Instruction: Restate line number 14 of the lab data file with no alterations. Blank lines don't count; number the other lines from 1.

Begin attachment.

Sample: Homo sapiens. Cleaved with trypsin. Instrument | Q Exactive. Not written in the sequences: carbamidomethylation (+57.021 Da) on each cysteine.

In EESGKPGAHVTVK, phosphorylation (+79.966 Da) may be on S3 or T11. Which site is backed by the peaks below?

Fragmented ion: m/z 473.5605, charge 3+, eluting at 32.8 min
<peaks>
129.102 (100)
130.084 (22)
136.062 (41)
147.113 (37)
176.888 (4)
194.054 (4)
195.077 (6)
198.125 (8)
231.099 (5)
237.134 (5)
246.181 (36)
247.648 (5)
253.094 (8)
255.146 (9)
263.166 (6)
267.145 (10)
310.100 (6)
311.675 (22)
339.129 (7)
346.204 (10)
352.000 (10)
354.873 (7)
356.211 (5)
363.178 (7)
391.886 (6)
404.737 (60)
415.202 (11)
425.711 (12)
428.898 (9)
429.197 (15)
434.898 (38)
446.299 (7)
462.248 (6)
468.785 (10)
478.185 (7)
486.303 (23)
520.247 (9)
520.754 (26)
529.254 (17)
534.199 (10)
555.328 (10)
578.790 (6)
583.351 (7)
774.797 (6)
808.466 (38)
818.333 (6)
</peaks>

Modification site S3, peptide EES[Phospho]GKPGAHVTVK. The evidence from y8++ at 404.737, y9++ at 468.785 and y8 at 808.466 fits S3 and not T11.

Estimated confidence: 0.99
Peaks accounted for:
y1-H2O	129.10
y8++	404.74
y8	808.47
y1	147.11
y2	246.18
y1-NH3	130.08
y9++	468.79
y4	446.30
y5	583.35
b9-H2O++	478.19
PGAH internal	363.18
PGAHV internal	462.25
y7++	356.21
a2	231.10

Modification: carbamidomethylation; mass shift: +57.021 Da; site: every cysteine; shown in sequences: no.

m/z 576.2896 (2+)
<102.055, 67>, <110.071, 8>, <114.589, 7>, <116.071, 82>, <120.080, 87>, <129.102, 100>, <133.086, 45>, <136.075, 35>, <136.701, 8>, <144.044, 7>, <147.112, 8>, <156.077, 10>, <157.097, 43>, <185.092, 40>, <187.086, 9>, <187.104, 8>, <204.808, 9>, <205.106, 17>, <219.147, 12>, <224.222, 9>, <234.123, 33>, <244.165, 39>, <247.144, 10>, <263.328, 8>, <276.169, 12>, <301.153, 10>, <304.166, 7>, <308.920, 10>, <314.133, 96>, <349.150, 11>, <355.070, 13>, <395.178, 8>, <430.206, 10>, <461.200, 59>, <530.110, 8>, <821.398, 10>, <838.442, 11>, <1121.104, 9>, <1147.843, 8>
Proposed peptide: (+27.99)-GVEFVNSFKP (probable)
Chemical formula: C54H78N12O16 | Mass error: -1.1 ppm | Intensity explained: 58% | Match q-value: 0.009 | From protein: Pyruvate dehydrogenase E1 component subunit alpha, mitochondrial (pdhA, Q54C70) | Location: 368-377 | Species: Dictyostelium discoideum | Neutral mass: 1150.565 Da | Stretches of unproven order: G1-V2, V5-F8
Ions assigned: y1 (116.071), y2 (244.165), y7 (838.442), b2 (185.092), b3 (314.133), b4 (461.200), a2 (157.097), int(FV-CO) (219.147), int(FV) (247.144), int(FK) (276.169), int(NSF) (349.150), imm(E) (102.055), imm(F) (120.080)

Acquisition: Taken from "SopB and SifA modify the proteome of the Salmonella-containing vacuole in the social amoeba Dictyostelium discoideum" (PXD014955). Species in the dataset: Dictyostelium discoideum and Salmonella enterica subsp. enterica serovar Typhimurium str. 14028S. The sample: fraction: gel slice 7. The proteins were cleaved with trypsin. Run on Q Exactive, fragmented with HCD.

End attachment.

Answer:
237.134 (5)